Three Strikes Law The Three Strikes Law was implemented for the first time on March 7

Three Strikes Law
The Three Strikes Law was implemented for the first time on March 7, 1994 to increase the punishment of offenders who have more than two serious crimes. To apply the Three Strikes Law, the offender must have at least one felony offense within his three offenses; within serious or violent crimes we have murder, sexual abuse, rape, kidnapping, aggravated robbery, and aggravated assault. This law requires life sentences of at least 25 years when the offender perform the third crime. Although for legislators, government and citizens, the Three Strikes Law has helped them to control violent crimes, at the same time it has impacted the correctional system and the life of the offenders.
Currently there are 28 states that use the Three Strikes law to punished repeat offenders, being California the most severe applying this law (Shoener, 2018). South Carolina also implemented the law of the three strikes in 1995, (Latessa & Smith, 2015); this law is found in the Code of laws of South Carolina, in section 17-25-45. Within the states that implemented the Three Strikes Law, there are differences in how they classify the seriousness of the crimes committed and which crimes are considered applicable to the Three Strikes law, for example in South Carolina this law is applied to the crime of embezzlement, in Indiana and Louisiana it is applied to crimes in the sale of drugs, in Florida it is applied when the prisoners escape from the prison and in Washington it is applied when treason is committed (Kamiar, 2015).
These differences in the application of the law have caused inconsistencies and affecting the correctional system. The third strike does not have to be a conviction for a violent crime to result in a 25-year sentence. For example, if a person is accused of stealing videos on several occasions, he could receive up to 25 years of imprisonment under the Three Strikes law, however, in another state where the Three Strikes law is not in force, it would only be a few months in advance. Misdemeanors or felonies, known as wobbler crimes, are an important part of the application of this law and the court has been given the authority to use it as a felony, even if the crime was a minor; if an offender committed two serious offenses and his third offense is a misdemeanor, he could be subject to the judge considering the misdemeanor a serious one and applying the Three Strikes Law; on the contrary, if an offender first commits a misdemeanor and then two serious offenses; he would not qualify for the application of the Three Strikes law (Shoener, 2018).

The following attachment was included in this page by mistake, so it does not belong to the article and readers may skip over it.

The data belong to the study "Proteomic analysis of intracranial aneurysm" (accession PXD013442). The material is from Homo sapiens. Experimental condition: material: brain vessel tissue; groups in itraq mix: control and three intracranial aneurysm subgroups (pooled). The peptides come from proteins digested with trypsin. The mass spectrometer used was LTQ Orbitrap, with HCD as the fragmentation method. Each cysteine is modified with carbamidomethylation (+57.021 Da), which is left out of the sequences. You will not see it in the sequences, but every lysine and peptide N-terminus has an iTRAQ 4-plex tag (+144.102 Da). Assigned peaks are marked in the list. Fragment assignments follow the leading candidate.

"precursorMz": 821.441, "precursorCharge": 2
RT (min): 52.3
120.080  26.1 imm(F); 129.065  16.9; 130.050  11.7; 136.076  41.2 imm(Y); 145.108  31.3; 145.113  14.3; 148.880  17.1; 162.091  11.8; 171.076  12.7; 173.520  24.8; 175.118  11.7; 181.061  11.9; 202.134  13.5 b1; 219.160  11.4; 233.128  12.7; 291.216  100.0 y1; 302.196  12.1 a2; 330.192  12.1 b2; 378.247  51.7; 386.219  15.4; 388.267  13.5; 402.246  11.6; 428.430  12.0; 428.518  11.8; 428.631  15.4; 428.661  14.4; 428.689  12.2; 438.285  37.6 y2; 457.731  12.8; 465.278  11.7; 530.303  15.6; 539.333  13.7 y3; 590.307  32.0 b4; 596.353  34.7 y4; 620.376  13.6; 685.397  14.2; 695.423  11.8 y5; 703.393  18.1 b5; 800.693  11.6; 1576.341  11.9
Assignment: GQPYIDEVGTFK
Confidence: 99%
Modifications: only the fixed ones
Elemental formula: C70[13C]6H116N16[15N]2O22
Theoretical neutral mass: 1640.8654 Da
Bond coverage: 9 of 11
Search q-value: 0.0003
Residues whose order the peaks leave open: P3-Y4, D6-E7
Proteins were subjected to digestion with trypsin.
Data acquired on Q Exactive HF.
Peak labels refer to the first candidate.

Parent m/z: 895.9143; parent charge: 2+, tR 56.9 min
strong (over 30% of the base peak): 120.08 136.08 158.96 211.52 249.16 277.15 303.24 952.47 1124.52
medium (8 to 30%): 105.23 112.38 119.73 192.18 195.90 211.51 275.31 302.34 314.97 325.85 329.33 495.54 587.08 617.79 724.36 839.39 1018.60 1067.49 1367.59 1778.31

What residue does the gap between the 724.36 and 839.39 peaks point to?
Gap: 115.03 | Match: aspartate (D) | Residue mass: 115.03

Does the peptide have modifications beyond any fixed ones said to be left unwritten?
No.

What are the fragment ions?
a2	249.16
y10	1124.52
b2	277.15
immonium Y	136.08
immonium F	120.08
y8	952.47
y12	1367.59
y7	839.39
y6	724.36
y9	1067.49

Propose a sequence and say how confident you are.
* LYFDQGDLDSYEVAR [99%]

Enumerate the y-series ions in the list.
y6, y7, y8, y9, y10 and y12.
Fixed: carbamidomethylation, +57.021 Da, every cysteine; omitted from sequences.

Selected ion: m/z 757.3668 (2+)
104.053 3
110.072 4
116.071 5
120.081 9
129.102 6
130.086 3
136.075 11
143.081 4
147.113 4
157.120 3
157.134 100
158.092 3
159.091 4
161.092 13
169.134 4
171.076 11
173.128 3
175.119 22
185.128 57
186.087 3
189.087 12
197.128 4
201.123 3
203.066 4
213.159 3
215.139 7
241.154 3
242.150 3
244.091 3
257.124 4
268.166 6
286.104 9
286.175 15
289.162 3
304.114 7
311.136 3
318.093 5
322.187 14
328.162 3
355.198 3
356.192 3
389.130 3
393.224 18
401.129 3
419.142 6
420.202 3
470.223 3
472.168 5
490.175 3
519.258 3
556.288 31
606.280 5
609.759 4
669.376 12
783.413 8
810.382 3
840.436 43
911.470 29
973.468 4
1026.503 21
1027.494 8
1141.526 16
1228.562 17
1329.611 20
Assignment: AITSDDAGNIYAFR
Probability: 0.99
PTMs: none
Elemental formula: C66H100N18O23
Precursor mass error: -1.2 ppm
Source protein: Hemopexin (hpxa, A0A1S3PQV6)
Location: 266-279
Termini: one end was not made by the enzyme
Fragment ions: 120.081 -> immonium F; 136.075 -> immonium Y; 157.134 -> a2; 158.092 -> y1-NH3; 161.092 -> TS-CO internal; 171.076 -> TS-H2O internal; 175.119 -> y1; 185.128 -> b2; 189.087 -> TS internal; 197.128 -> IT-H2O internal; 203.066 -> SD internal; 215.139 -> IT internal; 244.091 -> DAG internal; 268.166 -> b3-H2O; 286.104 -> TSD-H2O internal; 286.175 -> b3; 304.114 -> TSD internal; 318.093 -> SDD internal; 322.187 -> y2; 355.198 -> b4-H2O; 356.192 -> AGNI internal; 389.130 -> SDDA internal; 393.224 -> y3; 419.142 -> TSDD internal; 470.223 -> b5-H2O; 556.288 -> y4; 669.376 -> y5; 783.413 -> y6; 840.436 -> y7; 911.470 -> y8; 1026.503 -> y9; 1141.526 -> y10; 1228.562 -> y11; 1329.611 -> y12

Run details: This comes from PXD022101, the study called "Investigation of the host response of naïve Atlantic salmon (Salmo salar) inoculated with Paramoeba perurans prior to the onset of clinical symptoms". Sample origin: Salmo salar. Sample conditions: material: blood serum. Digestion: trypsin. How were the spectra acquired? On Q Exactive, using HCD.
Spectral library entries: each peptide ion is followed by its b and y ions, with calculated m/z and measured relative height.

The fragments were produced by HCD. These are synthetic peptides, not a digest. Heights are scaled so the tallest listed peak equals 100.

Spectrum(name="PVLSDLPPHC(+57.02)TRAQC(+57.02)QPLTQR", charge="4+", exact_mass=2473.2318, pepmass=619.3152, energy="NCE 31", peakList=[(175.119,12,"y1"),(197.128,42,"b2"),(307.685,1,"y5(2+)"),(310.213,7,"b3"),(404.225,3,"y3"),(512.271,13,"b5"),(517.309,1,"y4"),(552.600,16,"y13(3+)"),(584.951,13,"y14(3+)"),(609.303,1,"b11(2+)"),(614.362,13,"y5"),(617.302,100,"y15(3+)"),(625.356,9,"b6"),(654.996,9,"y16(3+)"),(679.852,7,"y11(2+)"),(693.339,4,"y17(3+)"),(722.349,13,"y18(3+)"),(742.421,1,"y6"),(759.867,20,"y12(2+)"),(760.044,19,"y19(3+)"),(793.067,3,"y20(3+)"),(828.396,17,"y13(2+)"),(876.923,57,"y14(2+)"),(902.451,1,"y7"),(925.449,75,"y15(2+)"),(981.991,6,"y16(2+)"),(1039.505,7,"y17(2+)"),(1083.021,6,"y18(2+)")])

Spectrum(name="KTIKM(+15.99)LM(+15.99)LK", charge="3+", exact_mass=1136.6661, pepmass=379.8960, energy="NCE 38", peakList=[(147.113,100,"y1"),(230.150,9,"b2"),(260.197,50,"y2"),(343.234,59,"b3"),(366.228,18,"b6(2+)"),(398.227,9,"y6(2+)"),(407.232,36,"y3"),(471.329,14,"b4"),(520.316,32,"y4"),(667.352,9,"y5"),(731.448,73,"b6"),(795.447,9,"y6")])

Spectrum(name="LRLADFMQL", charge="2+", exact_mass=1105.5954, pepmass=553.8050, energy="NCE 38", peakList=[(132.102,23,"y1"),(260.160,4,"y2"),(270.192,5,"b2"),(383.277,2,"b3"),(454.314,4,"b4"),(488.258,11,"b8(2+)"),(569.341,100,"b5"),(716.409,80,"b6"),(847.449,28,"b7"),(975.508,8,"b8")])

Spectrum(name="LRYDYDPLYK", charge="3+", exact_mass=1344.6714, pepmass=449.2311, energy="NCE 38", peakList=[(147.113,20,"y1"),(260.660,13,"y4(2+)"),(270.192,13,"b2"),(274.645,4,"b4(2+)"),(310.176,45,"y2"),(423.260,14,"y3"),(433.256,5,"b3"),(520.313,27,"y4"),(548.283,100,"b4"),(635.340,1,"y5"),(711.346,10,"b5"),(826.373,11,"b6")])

The implementation of this law increasing the prison population and increasing the cost of operations within the prison. It increases the time of the sentences and the cost of living inside the prison, “before the implementation of the law the average time of the sentence was 21 months, after its implementation, this time had increased a 19 percent; this costs the state about $60,000 per offender. The average age of the corrections population has also increased; it has changed from 32 to 36 years since 1994” (Brown & Jolivette, 2005).
The creation of this law has brought debates about its fairness and proportionality; since this law has sent to prison criminals with offenses of shoplifting for up to 25 years. A crime of theft and a crime of murder, have the same sentence of 25 years of jail. Due to this situation, some states have modified the law, for example, California (Court, 2012). On November 6, 2012, the voters of California approved Proposition 36, with this proposal the law was modified in the following aspects: the requirements to convict a defendant using the Three Strikes law will require that the new crime be a serious crime or violent with two or more previous strikes to qualified for the 25- year sentence and added a way in which defendants who are currently serving a sentence may apply to the court for a reduction on their sentences as long as they are eligible due to this new approval (Court, 2012). According to each state will find discrepancies in the application of this law, we will see more changes in it.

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